There are several types of epoxy resins used in the crafting world, which woodturners may want to be aware of. Each type of resin has different properties, such as viscosity, curing time, and working time, and each is used for different kinds of projects.

Art Resin or Coating Resin

Art resin or coating resin is a type of epoxy resin that is designed specifically for art projects. According to Joanne Wright of ArtResin.com, “the best quality art resins are intended for use at home and are non-toxic, low odor and contain no solvents.” Their consistency is similar to honey, which makes it easy for crafters to manipulate. Art resin is often used for making jewelry or adding a clear, solid coat to art projects like paintings or wooden tables.

Table-top Resin

Table-top resin is similar to art resin, as it has a similar curing time and temperature. However, it will have a slightly thinner viscosity and can withstand much higher temperatures once it is set. It is also formulated to be extremely hard and therefore resistant to scratches and dings. It is the best epoxy to use when coating tabletops, counters, or even floors.

woodturning project with resin

Casting Resin

Casting resin is also known as “deep pour” resin and is created specifically to be poured into shallow molds to create suspensions or encasings. Casting resin is a bit thinner than other epoxy resins so that it can be poured more easily into a mold. In the craft world, it is often used for projects like preserving dried flowers or encasing other small objects, but it can also be used for woodworking.

Stabilizing Resin

Stabilizing resin is a kind of resin that is used to fill permeable materials, such as wood, to make them stronger and more resistant to changes in heat and humidity. There are both thin and thick stabilizing resins; thin resins are best for denser wood, and thick resins are best for less dense wood.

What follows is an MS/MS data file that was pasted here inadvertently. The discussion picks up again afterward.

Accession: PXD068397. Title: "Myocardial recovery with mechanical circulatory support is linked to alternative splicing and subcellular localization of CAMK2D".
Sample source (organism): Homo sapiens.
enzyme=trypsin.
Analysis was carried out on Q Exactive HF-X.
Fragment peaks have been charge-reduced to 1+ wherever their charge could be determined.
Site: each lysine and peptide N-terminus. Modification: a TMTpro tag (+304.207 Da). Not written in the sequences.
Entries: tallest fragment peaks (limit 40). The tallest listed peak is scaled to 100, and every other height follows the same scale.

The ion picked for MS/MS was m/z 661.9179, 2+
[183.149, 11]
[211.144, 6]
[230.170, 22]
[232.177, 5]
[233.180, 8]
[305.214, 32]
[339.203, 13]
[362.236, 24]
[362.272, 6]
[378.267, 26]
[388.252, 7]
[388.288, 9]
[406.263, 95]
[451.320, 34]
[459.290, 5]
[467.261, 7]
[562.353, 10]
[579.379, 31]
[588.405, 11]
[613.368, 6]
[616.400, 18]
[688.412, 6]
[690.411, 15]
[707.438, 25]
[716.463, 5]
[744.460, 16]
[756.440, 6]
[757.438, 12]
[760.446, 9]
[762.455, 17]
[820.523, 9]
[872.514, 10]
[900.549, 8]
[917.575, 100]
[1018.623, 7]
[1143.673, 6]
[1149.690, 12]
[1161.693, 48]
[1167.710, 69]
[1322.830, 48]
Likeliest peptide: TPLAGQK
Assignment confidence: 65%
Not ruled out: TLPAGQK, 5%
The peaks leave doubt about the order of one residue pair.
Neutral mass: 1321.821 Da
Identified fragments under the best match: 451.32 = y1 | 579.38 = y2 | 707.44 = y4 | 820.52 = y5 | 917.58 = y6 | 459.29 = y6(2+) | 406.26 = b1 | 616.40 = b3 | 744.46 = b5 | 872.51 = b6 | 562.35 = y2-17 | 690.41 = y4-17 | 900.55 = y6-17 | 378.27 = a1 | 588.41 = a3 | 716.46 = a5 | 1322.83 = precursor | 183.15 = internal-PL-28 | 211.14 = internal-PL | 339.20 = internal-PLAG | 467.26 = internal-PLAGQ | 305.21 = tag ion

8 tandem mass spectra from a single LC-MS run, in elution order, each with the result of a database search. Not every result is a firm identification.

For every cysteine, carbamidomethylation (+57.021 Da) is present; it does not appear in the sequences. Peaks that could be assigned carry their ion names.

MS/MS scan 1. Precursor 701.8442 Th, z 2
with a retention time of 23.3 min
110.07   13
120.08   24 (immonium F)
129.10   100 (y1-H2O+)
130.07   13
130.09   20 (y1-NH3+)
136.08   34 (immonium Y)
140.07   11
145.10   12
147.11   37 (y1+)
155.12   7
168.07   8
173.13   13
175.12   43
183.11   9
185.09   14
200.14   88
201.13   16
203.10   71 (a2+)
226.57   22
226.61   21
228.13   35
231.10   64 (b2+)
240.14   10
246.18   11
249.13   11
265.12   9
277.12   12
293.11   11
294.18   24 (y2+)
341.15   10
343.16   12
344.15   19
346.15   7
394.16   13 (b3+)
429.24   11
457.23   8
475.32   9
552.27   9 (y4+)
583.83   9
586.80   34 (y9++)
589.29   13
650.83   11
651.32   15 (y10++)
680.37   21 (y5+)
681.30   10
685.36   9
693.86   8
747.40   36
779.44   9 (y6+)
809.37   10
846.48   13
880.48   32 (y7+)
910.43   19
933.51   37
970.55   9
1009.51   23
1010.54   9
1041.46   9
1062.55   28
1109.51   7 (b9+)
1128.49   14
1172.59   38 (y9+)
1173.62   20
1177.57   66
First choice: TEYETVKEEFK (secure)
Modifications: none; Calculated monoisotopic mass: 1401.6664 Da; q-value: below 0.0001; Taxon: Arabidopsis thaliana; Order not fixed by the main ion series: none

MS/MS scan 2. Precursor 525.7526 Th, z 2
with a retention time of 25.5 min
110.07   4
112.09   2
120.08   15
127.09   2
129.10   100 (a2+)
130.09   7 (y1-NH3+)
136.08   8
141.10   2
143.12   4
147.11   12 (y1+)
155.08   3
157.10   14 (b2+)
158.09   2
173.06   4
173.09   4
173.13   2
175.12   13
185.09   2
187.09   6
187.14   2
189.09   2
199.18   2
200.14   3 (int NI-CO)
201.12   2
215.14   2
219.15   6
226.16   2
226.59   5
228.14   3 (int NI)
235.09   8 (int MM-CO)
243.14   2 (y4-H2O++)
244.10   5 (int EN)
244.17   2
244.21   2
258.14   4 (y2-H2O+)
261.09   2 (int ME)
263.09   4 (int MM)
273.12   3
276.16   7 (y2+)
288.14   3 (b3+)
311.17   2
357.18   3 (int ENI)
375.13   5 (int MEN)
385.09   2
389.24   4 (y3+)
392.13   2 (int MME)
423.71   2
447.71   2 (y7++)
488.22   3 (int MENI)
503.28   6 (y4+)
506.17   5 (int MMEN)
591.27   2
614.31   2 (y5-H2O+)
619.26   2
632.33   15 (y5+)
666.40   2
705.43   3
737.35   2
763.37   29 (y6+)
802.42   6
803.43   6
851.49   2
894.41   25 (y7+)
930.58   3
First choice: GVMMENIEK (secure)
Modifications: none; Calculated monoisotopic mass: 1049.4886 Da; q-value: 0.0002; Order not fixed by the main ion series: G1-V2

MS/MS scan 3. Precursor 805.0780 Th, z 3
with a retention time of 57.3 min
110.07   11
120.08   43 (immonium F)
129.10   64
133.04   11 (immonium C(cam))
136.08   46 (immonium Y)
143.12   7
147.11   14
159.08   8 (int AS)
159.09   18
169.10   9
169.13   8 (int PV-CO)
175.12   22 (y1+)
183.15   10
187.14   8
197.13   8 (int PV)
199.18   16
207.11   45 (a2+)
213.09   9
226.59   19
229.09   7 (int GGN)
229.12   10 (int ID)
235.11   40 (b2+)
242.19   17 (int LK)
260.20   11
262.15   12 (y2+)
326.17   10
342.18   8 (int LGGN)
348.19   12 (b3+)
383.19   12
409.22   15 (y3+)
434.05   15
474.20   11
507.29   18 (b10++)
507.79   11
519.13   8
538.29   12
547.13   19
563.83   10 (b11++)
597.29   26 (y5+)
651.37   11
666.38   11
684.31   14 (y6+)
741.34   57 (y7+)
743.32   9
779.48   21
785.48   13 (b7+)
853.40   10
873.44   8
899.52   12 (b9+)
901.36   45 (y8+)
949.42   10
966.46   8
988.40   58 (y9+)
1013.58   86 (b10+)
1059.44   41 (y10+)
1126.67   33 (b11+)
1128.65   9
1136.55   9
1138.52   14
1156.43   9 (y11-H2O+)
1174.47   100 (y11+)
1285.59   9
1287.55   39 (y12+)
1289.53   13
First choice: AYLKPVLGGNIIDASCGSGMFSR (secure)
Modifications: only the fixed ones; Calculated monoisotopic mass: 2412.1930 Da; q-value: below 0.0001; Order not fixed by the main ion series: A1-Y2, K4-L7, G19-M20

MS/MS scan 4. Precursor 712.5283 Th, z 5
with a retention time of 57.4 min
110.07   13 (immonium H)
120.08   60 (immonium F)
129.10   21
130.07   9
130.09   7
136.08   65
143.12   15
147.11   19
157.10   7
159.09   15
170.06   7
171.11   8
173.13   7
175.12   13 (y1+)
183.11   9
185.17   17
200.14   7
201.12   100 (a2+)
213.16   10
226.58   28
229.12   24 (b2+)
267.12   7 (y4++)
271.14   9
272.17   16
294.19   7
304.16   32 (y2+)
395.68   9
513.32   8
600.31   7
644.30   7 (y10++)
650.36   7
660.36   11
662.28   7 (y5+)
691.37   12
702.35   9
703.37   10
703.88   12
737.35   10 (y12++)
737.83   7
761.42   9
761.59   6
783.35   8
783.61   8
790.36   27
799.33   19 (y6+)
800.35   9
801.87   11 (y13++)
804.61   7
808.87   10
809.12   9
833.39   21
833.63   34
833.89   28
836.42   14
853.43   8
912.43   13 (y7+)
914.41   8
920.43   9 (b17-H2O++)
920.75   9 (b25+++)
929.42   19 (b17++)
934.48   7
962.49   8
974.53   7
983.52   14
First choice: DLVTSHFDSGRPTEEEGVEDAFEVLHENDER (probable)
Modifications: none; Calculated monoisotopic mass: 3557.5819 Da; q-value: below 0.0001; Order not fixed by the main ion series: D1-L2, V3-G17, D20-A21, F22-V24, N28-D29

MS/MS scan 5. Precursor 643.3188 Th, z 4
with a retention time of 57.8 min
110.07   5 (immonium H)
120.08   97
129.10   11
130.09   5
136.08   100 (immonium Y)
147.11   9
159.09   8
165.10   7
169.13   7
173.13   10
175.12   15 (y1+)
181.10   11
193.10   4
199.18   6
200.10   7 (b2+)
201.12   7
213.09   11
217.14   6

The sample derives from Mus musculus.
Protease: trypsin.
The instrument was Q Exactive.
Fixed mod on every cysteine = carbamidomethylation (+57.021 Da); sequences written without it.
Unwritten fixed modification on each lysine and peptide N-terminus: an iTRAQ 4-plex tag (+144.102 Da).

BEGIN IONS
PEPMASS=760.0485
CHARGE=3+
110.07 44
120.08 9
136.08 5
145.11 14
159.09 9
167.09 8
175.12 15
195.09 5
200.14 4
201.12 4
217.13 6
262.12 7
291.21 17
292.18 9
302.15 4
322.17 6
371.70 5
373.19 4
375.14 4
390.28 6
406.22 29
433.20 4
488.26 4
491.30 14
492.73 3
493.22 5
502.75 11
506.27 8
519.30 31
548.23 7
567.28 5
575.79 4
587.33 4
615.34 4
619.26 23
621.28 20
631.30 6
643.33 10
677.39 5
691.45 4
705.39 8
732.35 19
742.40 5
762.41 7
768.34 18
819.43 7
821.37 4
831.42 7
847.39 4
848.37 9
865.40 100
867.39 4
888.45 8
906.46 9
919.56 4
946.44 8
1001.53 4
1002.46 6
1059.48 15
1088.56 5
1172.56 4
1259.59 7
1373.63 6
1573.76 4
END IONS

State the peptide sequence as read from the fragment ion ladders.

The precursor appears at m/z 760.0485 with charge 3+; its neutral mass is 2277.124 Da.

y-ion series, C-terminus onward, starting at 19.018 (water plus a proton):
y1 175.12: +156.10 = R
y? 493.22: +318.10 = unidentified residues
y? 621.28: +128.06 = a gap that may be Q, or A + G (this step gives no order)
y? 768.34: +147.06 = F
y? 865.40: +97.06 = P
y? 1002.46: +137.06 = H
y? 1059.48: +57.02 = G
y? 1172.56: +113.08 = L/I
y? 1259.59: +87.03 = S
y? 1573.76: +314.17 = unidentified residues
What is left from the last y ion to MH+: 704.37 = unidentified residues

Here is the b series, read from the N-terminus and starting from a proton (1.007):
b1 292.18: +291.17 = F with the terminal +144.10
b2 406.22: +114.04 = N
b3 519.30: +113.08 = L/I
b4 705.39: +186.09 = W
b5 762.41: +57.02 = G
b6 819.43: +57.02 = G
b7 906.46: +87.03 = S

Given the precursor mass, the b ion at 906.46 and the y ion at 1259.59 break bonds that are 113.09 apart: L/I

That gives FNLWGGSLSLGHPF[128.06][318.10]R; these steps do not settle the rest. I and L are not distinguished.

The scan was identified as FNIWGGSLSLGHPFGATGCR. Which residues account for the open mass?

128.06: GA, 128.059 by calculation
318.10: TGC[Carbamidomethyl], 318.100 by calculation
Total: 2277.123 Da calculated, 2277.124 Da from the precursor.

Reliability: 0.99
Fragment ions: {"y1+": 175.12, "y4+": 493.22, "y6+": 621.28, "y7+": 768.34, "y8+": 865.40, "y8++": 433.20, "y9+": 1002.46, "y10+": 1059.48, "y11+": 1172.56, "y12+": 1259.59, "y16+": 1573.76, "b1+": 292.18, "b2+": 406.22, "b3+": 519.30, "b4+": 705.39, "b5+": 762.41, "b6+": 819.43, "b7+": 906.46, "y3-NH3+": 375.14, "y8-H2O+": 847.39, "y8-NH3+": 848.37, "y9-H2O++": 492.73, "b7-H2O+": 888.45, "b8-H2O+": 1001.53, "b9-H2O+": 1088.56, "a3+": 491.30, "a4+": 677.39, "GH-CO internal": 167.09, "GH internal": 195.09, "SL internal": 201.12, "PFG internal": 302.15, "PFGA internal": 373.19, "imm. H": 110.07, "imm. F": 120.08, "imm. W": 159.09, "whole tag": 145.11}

Polyester Resin

Polyester resin is also known as a laminating resin or fiberglass resin. It is a thermoplastic resin (unlike epoxy resin, which is a thermoset), which means that it does not undergo permanent change when it hardens. Because of this, it can be re-heated and re-used if necessary.

There are many types of polyester resin available, but they are often used in industrial situations for things such as pond-lining or roofing. They are also used in textiles (many people are familiar with clothing that contains polyester!) and packaging. Polyester resins are very strong and resistant to heat and water damage.

When used in crafting situations, there are a few things to know about polyester resin. It has a strong chemical smell and should not be used indoors. It also has a short work time, and thus is not ideal for beginners. And, according to Katherine Swift of ResinObsession.com, “The surface exposed to air during curing will remain sticky, even after the resin has cured.” While this doesn’t seem ideal, some people use polyester resin because it sets extremely hard, and crafters can use a buffing wheel on their project. Swift adds, “You don’t have to recoat with another layer of resin or a gloss spray to get a shiny surface.”